One reason for this letter is to let you know that 1982 has been a year of grace for me. Our Lord Jesus has made himself increasingly precious. He has seen to it that I've had no idle moments and has blessed me with health to cope with parish and pastoral responsibilities. I suppose my years would mark me as in the autumn of life, although to me it feels like high summer, but my contemporaries are fewer and the year has brought the loss of quite a few parishioners I counted as my friends. Among the menfolk too many succumb to coronaries. I suppose that in our competitive world men are stressed in a way that women are not and so we have a number of widows with teenage children. These bereavements leave me with a real sense of personal loss. On the other hand there are newcomers who seem to settle in quickly and happily. I can understand this for ours is a happy community.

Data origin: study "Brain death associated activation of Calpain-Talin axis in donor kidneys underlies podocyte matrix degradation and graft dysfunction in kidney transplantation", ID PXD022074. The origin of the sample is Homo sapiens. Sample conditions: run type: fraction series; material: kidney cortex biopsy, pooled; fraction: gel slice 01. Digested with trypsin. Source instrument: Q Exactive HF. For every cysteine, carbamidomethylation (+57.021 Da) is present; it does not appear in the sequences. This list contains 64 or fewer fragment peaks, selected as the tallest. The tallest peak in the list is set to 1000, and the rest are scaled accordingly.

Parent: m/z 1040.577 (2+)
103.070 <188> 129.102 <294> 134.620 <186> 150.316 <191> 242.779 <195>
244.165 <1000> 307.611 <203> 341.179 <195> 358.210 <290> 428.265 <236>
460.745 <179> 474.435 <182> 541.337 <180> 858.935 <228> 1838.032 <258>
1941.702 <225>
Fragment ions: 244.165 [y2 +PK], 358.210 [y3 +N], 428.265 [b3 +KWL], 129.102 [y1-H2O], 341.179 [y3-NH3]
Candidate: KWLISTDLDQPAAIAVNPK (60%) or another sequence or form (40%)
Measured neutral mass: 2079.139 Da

The Parish of Stondon Massey has been part of my spiritual charge for three years now and a rewarding experience it has been. The parish church of St. Peter & St. Paul is only half the size of the Priory Church of St. Laurence but has its own distinctive charm and the local interest seems to be growing. I feel myself loyally and ably supported by the congregation. As regards the Church of St. Laurence we miss the support we had previously from a number who have been touched by the charismatic movement and are attached to house groups. They come occasionally to services but we are denied their skills and regular support. We have accepted to the Alternative Services Book at Blackmore and are having each Sunday one service in the new rite and the other according to the Bcok of Common Prayer. Stondon Massey sticks to the Prayer Book.